Julie Kawaga talks about sacrifice (in books!)

Julie Kagawa is the best-selling author of the Iron Fey series – the latest installment of which (The Iron Knight) is out now in the UK. I asked her what authors and books inspired her to become an author in her own right, and here’s what she had to say! (BTW, Julie? Your teenage years sound an awful lot like mine!)

Julie KagawaIn middle school and all the way through high school, all I did was read.  I read on the way to class, I read after class, I read in class with novels hidden behind my textbooks (my teachers were not appreciative of this).

And while many of the books and authors sort of blended together in that time (I read nothing but fantasy), a couple do stand out as books that have influenced me as a reader and an author.  One was The Scions of Shannara series by Terry Brooks.  It had all the essential fantasy plotlines: a great, stirring evil, a band of unlikely heroes, a race to save the world.  But what I remembered most about the series were the characters, particularly one character’s storyline where he fell in love with a mysterious girl, journeyed with her to stop a rising evil and, as she had been sent to do from the start, watched her sacrifice herself in the end to save them all.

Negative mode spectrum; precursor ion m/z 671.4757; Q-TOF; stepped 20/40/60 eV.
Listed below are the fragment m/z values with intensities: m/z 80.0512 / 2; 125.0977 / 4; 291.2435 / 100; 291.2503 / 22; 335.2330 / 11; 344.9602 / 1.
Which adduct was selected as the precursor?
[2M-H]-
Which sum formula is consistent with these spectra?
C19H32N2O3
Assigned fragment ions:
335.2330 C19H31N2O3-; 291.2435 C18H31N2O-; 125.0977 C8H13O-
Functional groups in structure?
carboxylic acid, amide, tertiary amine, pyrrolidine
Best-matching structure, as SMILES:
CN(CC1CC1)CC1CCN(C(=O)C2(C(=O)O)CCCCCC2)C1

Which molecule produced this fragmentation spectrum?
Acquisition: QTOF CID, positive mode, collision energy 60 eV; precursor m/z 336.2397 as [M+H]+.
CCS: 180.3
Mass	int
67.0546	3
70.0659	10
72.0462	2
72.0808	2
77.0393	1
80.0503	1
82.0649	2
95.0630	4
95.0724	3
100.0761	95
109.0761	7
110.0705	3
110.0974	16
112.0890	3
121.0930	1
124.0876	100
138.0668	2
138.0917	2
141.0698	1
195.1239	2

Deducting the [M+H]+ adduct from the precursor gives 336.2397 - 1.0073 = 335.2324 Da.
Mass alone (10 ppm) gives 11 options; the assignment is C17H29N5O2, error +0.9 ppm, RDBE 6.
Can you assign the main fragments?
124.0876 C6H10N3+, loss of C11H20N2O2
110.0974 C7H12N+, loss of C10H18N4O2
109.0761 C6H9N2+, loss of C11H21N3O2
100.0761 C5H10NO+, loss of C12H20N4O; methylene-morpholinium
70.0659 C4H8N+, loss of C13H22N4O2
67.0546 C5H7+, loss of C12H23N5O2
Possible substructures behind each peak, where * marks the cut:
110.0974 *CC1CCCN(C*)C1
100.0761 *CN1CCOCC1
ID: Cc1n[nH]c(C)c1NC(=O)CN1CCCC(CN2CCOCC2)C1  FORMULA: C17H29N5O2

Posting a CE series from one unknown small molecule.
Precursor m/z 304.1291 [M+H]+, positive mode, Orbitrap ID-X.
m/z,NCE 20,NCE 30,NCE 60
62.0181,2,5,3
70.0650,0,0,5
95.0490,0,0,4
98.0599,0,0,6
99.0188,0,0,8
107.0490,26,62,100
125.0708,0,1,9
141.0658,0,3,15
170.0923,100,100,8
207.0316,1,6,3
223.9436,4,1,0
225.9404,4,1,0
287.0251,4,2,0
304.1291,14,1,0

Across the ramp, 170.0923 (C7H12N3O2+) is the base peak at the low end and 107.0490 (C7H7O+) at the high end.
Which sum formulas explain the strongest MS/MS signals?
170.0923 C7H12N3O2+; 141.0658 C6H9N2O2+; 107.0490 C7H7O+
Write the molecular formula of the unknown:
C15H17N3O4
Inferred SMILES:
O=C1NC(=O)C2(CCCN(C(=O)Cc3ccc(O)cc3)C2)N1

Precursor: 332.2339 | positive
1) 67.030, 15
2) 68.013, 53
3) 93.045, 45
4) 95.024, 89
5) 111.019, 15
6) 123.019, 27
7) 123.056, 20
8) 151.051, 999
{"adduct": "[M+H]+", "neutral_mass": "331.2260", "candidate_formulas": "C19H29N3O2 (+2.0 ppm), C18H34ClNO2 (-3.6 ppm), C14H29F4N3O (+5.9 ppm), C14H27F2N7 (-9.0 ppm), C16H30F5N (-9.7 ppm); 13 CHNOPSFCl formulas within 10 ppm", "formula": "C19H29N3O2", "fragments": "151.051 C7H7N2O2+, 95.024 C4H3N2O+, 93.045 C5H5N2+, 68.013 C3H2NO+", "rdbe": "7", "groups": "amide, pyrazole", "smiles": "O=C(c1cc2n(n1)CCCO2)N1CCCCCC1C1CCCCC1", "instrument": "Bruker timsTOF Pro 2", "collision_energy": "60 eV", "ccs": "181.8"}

Readers of my books and blog know my love of Ultimate Noble Sacrifice endings.  Well, I think it began right here, with Morgan Leah and Quickening, and their star-crossed love story.  I remember thinking, while tears were pouring down my face, that I wanted to do this someday; write a novel with characters that could make you laugh, fall in love with them, and sob your heart out.  So, thank you, Mr. Brooks, for your wonderful series and characters, and for making me cry at beautiful, tragic love stories.  I only hope my characters can inspire the same.  🙂